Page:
Google’s Modular Phone Broken Into Pieces, Plus People Are Still Reading Books So Society Isn’t Doomed After All
“It took a minute to realize the guys under the smoke are us” — Spacecom CEO David Pollack, whose company’s telecom satellite was destroyed during a SpaceX prelaunch test gone wrong last week. Pollack found out the news while on a flight from New York to Orlando—not ideal.
- U.S. markets ended last week on a high note after a so-so jobs report (more on that shortly)
Alternatives to Watch
- Oil prices rose slightly after Saudi Arabia and Russia, the two largest producers, announced that both would be open to cooperation on price stabilization (oh yeah, more on that shortly too)
China Asserts its Dominance
…By investigating Didi Chuxing’s buyout of Uber China…and Comcast’s proposed acquisition of DreamWorks. Yep, China got busy in a hurry. This weekend, the Chinese government announced its reservations about both deals, even though formal complaints haven’t been released. To be fair, the Didi deal might have serious implications in China, so we get that the government’s probe there is an appropriate measure. But DreamWorks has almost no footprint in China, so why look into the Comcast-DreamWorks deal at all? We’re not sure, but for now, we’ll wish China safe travels on its sudden power trip.
Three Years Down the Drain
…As Google decides to shut down Project Ara. Quick refresher: the project was started in 2013 to develop phones that could be customized and beefed up with replaceable parts. The plans included developing various devices like speakers, camera lenses and other gadgets that could snap on and off the back of a phone. Sounds cool, right? Sure, but the big problem with these so-called “modular phones” was that the customizability would make it a lot tougher to integrate the hardware and add unnecessary bulk and complexity. Even though development has stopped for these phones, Google hopes to sell the patents and technology created for the project. Even Google can’t win ‘em all.
The Latest Jobs Report
…Struck quite the balance. Released last Friday, the always-anticipated August jobs report came in showing just enough progress to reassure us that the economy is still basically on track…but not quite enough for the Fed to raise rates just yet. In other words, we’ve got the best of both worlds. To break things down, the reportshowed 151,000 new jobs created, decent but slightly slowing wage growth, and no change in the unemployment rate (stuck on 4.9%). So while it didn’t crush expectations like July’s report, flying under the radar has its benefits.
Russia and Saudi Arabia
…Grab the barrel by its horns. In a deal reached in the background of the G20 summit in China, global oil heavyweights Saudi Arabia and Russia reached a dealover the weekend to cooperate in the saturated global oil market. While both parties have yet to confirm a freeze in production, markets are already getting antsy: Brent crude shot up 5% before ultimately stabilizing once news of the deal broke. The looming production freeze also has the support of OPEC countries, like the United Arab Emirates. Looks like a more stable oil market is something pretty much everybody can get on board with.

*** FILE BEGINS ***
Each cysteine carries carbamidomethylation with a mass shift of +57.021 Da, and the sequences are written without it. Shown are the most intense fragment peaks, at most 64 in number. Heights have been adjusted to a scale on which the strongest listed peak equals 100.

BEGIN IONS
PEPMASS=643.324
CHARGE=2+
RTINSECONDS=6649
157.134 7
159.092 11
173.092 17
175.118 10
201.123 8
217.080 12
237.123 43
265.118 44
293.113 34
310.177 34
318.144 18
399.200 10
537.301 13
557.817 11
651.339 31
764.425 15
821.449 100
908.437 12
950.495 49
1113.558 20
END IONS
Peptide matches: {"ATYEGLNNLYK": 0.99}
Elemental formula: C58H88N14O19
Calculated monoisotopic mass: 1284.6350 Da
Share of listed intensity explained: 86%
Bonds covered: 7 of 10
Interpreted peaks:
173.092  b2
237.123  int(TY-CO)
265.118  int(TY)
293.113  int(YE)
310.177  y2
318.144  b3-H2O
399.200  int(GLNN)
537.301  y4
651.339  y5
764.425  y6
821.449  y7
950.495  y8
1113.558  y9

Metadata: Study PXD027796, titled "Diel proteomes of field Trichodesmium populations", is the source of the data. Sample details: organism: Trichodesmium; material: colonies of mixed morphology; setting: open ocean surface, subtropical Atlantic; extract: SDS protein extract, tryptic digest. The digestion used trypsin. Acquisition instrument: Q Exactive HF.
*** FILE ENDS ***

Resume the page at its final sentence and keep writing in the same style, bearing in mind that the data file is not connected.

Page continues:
- Google’s self-driving cars will soon be able to detect police vehicles
- Yum Brands is selling a stake in its China business for $460 million
- Ireland to join Apple in fight against EU tax ruling
- Volkswagen faces fresh EU claims over emissions scandal
- Monday: Labor Day (U.S. Market Closed)
- Tuesday: Dave & Buster’s Earnings; ISM Non-Manufacturing Index
- Wednesday: Hewlett Packard Enterprise Earnings; Job Openings and Labor Turnover Survey; Beige Book
- Thursday: Barnes & Noble Earnings; Weekly Jobless Claims
- Friday: Kroger Earnings
BOOKS: NOT DEAD YET
Just a few years ago, we were told the death of the printed book was inevitable. Can we get an update on that? According to a Pew survey, it turns out those prognostications may have been a bit premature. Not only has the population of adult Americans who read books remained fairly high, but the percentage of Americans who use old school print books has remained steady. Read on for the rest:
- We’ve been on a pretty solid run rate: since 2012, around 75% of adult Americans have claimed to have read at least one book each year.
- But now we come to the big question: what kind of books are we talking about? The ones that used to be trees or the ones with backlit screens and finite battery life? 65% have read a print book in the last year…while only 28% have read an e-book.
- What about auditory learners? Only 14% have listened to an audio book in the last year.
- In the e-book landscape, however, things are changing—the share of e-book readers on tablets has tripled, while the share on phones has doubled since 2011. It’s a changing landscape, but ye olde paperback isn’t in danger just yet.
INTERVIEW QUESTION OF THE DAY
What economic indicators are most used when forecasting an exchange rate? (Answer)
BUSINESS TERM OF THE DAY
Random Walk Theory — The random walk theory suggests that stock price changes have the same distribution and are independent of each other, so the past movement or trend of a stock price or market cannot be used to predict its future movement. In short, this is the idea that stocks take a random and unpredictable path.
FOOD FOR THOUGHT
How do you spend your time online when not reading the Brew? Probably on a smartphone app. According to media analytics company comScore smartphone apps now account for 50% of U.S. users’ time online, an all-time high.